My Friday night students, selecting their Sheetrock.  That's me on the right.
We used small wet sponges, our  thumbs, and a little patience to peel the paper surface from the front of the Sheetrock.  We left the heavier cardboard backing on the other side.  Here are my students, peeling away..

 Then, once peeled, they could pre-draw a design on pencil, or just dive in!  My many suggestions for ideas included geometric design, landscapes, masks/faces, and more.  I figured, in a room full of 20 art teachers there would be no shortage of fabulous ideas! My exemplars (not pictured here) included a couple of African-inspired masks,  a landscape, and several cartouche samples.
 Oh my goodness, everyone is so hard at work!!

We discussed the options of relief carving, versus simple line engraving.  We also discussed the various options for paint, including watercolor, tempera, acrylic (including metallics) and ink, and how (and why) they could be used both before carving and after; and we discussed how color could be layered to achieve a rich patina; and we discussed how to use black either first or last, and how to rub on a final coat of color or black so that grooves could be filled with black to highlight texture.  Everyone had fun experimenting!  Here's a sampling of what my participants did (work-in-progress).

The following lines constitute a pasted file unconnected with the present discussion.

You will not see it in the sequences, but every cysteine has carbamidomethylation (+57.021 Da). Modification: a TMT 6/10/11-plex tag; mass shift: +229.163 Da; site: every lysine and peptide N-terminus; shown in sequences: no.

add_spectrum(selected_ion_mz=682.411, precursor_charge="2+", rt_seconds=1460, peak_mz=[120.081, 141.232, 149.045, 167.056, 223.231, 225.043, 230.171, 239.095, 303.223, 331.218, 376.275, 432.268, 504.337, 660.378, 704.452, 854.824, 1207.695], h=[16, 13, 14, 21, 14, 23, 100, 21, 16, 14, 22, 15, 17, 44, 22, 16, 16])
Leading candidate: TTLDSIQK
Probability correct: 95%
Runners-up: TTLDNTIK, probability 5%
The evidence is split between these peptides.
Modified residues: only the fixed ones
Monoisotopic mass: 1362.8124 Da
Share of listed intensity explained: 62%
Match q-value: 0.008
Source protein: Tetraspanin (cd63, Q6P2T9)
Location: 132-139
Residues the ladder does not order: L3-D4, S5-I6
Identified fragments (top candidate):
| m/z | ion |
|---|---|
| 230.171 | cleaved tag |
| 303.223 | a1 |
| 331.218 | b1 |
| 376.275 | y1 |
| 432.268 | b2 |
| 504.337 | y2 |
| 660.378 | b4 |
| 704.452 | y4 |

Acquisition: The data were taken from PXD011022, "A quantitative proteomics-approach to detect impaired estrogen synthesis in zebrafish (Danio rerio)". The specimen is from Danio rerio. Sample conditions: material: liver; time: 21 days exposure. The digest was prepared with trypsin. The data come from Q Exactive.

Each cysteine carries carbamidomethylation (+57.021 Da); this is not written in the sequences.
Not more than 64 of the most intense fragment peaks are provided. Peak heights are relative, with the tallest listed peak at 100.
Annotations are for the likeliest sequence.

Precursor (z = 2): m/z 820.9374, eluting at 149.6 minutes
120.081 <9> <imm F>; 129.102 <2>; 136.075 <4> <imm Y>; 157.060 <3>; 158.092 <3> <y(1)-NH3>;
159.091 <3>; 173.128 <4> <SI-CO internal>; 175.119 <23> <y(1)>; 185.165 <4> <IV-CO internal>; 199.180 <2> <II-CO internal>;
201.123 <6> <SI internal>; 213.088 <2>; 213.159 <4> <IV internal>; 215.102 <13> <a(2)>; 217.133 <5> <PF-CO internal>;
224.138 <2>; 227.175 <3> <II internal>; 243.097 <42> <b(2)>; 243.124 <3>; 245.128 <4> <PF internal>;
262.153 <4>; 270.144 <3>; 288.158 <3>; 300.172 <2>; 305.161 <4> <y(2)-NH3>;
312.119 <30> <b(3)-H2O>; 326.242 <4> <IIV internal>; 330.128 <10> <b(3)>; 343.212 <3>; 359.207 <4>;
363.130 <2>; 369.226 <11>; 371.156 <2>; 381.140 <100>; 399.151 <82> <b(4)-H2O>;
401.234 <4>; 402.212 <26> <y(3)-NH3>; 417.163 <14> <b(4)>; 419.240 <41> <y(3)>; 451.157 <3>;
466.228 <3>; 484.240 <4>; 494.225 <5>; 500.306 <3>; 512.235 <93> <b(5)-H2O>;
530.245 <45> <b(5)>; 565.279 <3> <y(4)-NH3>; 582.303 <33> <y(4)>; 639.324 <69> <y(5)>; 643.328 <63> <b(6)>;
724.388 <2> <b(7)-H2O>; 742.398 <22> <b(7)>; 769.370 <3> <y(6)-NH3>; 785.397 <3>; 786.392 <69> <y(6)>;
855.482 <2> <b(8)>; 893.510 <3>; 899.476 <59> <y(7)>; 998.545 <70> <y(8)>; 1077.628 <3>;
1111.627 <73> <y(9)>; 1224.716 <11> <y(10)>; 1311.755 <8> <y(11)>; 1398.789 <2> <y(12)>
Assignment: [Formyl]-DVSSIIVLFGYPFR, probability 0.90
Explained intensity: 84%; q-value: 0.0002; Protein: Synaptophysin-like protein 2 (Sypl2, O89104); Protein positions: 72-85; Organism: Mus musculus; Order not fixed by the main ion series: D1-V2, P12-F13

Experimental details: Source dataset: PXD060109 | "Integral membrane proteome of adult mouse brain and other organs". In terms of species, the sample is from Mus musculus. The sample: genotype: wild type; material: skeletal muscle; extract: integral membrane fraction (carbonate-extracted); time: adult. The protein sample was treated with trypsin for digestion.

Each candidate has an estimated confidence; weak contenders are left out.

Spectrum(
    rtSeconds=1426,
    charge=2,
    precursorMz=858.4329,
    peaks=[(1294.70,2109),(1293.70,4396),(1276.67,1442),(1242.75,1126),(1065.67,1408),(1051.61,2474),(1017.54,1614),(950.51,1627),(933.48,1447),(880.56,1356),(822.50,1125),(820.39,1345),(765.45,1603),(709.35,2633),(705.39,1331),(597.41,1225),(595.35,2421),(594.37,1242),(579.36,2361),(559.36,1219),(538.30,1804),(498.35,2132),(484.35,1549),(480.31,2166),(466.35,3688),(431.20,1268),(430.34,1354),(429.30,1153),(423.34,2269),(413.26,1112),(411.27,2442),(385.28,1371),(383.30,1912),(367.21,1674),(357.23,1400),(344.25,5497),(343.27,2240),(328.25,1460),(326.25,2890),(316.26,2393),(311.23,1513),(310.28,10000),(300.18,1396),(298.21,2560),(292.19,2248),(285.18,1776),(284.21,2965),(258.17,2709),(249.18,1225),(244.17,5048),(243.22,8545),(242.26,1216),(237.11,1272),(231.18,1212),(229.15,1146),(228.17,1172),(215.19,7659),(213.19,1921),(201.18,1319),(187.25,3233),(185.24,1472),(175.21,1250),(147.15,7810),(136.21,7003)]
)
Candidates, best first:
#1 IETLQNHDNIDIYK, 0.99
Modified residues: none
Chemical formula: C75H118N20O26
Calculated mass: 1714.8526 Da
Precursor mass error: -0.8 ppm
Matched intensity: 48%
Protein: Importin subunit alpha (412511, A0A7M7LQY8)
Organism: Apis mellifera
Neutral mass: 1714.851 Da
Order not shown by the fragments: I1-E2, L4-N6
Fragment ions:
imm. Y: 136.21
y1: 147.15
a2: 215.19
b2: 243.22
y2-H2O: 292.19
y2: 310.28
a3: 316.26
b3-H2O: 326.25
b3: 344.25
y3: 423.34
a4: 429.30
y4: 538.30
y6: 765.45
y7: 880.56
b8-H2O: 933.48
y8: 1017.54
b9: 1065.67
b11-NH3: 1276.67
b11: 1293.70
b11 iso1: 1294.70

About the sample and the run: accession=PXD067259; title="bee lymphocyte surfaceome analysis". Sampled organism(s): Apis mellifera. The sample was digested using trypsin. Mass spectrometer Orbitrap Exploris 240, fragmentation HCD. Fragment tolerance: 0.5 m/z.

This design was based on quilt squares.
the beginnings of the octopus-in-a-box
Unfortunately I never got a later photo of this sweet elephant :(
or of this cool abstraction...
A friend stopped in to visit.  She was attending a face-painting Friday-After-Dark workshop.
This person was experimenting with water-soluble oil-pastels.  Interesting!
A final coating of Mod Podge will seal this watercolor treatment and give it a beautiful sheen.